femmanism

My name is Emma. This is my feminism.

Indecently Exposed – 2004

This is a documentary about white Canadians’ racism toward non-white, specifically Native, Canadians.  We all like to think that Canadians are so nice – we would never be racist!  But that’s a big problem.  Since we would never be racist, we can hate a whole group of people based on their race and think it is justified.  Or just not recognize it within ourselves.  I know I have certainly been guilty of doing this.  “I’m not racist, but” (always the beginning of a wonderful sentence) “what do Native people want?  They don’t pay taxes, but they want all the benefits?  They want our government to do everything for them?  Can’t they just get over it?”  Sadly, yes, I did say those things, and I did believe them.

So I knew I had to watch this documentary if I wanted to become a better person.  Based on the trailer I had seen, I thought it was going to be awful.  Some old white woman was going to go into a room and treat all the white people like shit and think she’s teaching them a lesson.  I was going in defensive and with a bad attitude, but trying to keep as much of an open mind as I could. 

Within 5 minutes of starting the movie, my defenses were down, my bad attitude was gone, and my mind was wide open.  Jane Elliott is absolutely my new hero.  She starts off by bringing the ‘Brown Eyes’ into a room with her, where they sit in chairs and discuss what is going to happen in the experiment.  Meanwhile, the ‘Blue Eyes’ are forced to sit on the floor in a separate room, are given nothing to do, and are not allowed to talk to each other.  She then tells the ‘Brown Eyes’ that while they are working, the ‘Blue Eyes’ are resting.  How is that fair?  ‘Blue Eyes’ are so lazy.

And that’s when I got it.  These horrible racist statements feel true because we hear them framed like this all the time.  White people feel better thinking that we’re working and ‘they’ (whoever it is that we would like to discriminate against in this moment) are resting.  But no.  We are being given the opportunity to be a part of our community, to contribute, to learn, to be respected.  And we pretend it would be easier to ‘rest?’  This is absolutely white privilege at it finest – we don’t even see how lucky we are.

When the ‘Blue Eyes’ are finally brought into the room with the rest of the group, the experiment really begins.  Jane Elliott shows how racism and discrimination really work, and it is just awful.  Some of the ‘Blue Eyes’ get it right away.  Women and younger people tend to be pretty quick on the uptake.  Women understand discrimination, and are not used to always having all the power.  Young people may just be more willing to learn.   But a couple of the older white men put up a fight.  Clearly, they don’t believe they could do anything wrong.  They can’t take the experiment seriously because they know that no one would ever treat them the way Jane Elliott is treating them.  They would never be treated like a minority.  But isn’t that the point?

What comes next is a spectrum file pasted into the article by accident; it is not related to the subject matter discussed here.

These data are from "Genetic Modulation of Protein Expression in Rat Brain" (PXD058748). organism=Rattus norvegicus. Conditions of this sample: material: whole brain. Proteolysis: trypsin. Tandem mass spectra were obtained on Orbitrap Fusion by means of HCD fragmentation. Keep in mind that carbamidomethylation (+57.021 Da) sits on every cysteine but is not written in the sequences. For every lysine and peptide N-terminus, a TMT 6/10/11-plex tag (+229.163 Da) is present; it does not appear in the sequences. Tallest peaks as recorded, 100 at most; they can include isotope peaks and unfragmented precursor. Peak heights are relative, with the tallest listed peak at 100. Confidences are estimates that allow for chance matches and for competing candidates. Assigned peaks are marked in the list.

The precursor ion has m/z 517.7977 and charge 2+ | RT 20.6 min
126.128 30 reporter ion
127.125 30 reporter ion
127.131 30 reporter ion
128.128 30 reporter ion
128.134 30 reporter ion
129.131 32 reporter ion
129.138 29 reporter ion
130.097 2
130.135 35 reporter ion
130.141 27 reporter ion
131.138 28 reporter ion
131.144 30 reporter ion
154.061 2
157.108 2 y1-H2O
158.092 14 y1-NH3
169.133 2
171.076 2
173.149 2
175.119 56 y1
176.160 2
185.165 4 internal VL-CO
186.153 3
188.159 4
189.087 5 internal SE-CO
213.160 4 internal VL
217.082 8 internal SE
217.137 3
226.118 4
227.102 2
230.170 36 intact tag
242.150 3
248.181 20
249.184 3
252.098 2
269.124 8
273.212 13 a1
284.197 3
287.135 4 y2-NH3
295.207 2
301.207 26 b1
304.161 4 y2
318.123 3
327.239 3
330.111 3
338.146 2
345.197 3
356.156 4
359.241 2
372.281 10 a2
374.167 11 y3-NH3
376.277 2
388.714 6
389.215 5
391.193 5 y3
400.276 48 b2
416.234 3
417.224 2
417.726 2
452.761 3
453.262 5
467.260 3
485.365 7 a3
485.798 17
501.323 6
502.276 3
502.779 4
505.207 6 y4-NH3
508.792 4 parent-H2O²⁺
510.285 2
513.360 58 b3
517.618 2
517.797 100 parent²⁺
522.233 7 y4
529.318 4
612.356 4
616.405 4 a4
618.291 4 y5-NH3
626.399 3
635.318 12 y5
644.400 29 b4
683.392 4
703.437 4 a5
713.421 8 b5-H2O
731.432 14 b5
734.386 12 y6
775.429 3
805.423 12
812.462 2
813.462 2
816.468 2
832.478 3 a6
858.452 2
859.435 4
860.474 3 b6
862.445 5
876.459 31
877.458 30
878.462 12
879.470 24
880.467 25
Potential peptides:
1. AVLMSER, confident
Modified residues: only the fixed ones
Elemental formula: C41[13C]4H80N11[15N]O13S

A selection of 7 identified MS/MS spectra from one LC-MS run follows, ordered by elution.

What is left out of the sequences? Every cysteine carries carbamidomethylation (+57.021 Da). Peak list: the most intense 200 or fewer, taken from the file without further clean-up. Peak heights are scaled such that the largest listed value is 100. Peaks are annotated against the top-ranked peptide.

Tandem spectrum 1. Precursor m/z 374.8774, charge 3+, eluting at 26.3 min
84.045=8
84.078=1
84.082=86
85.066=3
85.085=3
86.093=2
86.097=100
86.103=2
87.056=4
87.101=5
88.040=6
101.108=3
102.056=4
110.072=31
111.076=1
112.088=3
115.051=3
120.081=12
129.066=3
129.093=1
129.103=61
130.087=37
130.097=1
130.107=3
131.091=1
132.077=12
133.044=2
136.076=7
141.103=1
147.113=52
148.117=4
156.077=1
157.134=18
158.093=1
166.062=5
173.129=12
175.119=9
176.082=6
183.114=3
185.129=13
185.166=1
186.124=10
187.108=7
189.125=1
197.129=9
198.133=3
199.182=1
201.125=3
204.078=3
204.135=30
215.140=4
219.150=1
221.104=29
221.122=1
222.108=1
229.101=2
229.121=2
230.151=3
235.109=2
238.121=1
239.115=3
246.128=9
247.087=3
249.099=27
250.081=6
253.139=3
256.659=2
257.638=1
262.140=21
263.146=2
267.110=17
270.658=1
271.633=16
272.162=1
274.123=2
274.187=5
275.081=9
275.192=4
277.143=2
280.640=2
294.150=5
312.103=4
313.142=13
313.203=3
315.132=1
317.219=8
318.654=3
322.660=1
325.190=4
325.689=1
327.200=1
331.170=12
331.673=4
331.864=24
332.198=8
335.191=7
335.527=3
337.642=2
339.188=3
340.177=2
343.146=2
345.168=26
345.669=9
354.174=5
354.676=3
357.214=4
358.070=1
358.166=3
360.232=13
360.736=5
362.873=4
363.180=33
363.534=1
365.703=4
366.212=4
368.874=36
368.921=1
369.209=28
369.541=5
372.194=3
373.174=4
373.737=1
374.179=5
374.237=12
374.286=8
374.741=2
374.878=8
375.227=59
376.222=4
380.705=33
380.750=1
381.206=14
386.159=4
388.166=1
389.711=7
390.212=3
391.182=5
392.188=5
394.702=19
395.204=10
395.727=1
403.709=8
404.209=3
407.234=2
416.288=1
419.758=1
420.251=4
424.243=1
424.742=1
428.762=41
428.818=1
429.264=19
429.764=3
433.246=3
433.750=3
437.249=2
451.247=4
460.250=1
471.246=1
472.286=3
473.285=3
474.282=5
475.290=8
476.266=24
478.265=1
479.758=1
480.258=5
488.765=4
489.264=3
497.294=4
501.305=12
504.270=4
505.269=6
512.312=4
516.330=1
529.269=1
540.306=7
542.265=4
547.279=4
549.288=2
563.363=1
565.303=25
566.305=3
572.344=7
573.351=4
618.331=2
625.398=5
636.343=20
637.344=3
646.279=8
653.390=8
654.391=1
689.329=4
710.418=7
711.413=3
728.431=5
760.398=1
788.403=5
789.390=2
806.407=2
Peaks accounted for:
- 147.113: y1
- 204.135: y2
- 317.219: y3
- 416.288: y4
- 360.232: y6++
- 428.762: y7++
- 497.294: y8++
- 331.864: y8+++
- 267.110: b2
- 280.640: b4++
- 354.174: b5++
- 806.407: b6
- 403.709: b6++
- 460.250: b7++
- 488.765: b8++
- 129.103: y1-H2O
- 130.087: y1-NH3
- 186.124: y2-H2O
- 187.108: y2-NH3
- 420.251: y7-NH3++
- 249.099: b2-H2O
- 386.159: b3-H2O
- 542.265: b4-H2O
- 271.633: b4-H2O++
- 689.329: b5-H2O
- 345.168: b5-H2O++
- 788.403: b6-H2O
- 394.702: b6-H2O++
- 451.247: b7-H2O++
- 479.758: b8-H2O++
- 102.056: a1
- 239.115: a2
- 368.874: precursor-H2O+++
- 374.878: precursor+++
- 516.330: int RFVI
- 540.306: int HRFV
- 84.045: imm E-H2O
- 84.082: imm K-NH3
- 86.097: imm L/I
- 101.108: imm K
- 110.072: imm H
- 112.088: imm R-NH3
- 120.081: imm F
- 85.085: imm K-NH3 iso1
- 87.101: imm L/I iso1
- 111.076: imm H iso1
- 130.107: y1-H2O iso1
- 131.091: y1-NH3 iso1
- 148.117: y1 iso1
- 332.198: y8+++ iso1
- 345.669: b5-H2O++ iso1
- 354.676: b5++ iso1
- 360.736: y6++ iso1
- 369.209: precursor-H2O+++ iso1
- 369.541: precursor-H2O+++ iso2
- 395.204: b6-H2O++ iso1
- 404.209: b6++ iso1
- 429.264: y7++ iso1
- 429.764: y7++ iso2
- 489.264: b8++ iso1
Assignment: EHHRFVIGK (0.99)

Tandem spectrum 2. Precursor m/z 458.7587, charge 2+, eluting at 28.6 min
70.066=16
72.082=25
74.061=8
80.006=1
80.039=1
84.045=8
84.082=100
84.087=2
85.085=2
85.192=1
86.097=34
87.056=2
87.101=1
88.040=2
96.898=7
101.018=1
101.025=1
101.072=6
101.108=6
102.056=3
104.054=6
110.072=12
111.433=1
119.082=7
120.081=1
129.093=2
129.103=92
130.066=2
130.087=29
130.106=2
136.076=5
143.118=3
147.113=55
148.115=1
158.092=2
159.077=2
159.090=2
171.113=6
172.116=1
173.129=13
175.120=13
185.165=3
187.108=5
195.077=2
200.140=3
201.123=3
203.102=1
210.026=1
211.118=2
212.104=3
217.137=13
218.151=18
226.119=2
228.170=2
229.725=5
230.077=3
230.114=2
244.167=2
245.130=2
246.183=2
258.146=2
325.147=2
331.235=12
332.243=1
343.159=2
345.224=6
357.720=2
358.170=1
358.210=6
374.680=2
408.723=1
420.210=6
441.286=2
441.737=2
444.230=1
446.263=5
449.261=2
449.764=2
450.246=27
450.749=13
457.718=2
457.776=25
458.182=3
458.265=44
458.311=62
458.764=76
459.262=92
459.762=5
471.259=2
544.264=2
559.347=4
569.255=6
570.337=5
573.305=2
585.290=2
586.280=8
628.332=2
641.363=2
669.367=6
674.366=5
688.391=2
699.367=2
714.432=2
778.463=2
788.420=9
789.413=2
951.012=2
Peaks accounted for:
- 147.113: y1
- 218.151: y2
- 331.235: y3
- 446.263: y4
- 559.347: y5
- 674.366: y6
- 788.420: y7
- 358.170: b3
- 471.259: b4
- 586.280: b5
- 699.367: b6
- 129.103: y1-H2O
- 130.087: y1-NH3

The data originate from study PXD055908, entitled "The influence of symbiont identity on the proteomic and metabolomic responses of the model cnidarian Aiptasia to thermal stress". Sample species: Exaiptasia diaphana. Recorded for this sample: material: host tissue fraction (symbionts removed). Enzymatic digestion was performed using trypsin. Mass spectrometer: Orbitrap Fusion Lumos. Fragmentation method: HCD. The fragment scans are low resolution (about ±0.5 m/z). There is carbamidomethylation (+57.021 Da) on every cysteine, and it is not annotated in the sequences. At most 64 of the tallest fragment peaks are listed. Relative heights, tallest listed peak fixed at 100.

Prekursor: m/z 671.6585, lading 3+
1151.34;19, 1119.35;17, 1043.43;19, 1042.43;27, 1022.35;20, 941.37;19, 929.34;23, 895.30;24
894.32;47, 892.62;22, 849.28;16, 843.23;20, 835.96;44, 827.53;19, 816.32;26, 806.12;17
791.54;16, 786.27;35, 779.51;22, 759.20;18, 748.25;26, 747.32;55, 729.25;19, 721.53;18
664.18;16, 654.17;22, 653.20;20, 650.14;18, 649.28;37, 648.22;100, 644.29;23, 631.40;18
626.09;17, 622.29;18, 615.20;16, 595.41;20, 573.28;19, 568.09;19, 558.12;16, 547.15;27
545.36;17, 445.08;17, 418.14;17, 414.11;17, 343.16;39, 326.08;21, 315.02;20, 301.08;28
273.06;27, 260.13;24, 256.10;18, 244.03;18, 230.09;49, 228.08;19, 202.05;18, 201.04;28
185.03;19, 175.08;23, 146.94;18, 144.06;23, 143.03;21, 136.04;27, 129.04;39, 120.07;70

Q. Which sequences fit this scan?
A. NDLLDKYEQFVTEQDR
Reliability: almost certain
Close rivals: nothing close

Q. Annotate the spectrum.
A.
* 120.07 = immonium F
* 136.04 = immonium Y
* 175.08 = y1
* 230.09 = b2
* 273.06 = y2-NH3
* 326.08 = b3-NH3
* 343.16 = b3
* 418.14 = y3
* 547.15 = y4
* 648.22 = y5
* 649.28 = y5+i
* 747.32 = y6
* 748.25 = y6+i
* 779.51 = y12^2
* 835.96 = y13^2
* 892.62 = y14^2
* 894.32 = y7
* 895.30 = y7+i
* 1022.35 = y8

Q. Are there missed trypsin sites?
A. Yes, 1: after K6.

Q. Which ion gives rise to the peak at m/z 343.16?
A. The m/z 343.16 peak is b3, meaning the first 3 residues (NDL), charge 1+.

Despite those ignorant men, this was really beautiful and powerful to see.  Watching other people get it, feeling myself get it, and getting to hear stories from the ‘Brown Eyes’ was so humbling.  I highly recommend this documentary to any white person who is ready to confront that little bit of racism inside them that it would be so much easier to deny.  One of the ‘Brown Eyed’ men said he would rather deal with someone who admitted their racism than someone who denied it.  We have to admit it before we can change it, and we have to change it.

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Women Who CAN’T Say No

If one were to ever go to a website used to illegally download anything (which of course, I would never do), one would be overwhelmed by ads all over the screen selling women.  The top of the screen, the side, the bottom, a separate pop-up, all trying to get me to cheat on my wife, find a fuck buddy in Guelph, join a “dating” site, or at least download some porn, I suppose.  It’s so much that I think most people barely even notice it anymore – at least I don’t.  I have taken for granted that if I am going to download anything – it could be an R rated movie or it could be the Lion King – I will see these pornographic ads.  How fucked up is that?  Really.

But then I started to think about what these ads are actually doing, which is never a good idea.  Prostitution is illegal in North America, but we see women being sold all the time.  These ads are, very literally, selling women’s bodies.  ‘Click here’ to sign up, pay money, and see more of this woman’s body.  Pay money, see her body. 

More upsetting to me about this particular ad, is that it is admitting that the women can’t say no.  Is this supposed to be a turn on?  I guess it’s supposed to imply that she can’t be satisfied (which should maybe make these men wonder what it is about the way they fuck women that is so unsatisfying… but I suppose that’s another issue), or that she is just horny constantly, which is where the appeal is I guess.  But the way it has been worded, “Women who can’t say no” is really problematic.  You are paying for her, so ya, of course she actually can’t say no.  You have bought the right to her body, so she doesn’t have the right to say no.  She doesn’t have the ability to refuse you.*  Also, in a more general sense, stop making women’s inability to say “no” attractive please!  Our ability to say no and have it be respected is kind of a huge deal!  Maybe next time just say “Women who won’t say no” or, “Women who are never satisfied” or, better yet, maybe stop exploiting women?  I know… what a ridiculous suggestion.  Sigh.

Also, this is almost too obvious to mention, but this woman’s body is really weird.  Not her real body of course, her Photoshopped body.  The one that is supposed to be super sexual and attractive.  It looks like something I could have made playing with the Gooify feature on Picnik.com…  Her waist is way too small to support her huge boobs, which are almost bigger than her head.  She looks like she would definitely fold over at the waist from the weight of her head and boobs.  So, while I’m making ridiculous suggestions, maybe people could start reminding men and women that women who look human can be attractive too? 

*This may be an ignorant representation of the lives of sex workers.   I know very little about that industry, and I would love to find a documentary about sex work and sex workers in Canada or the States if anyone knows of one.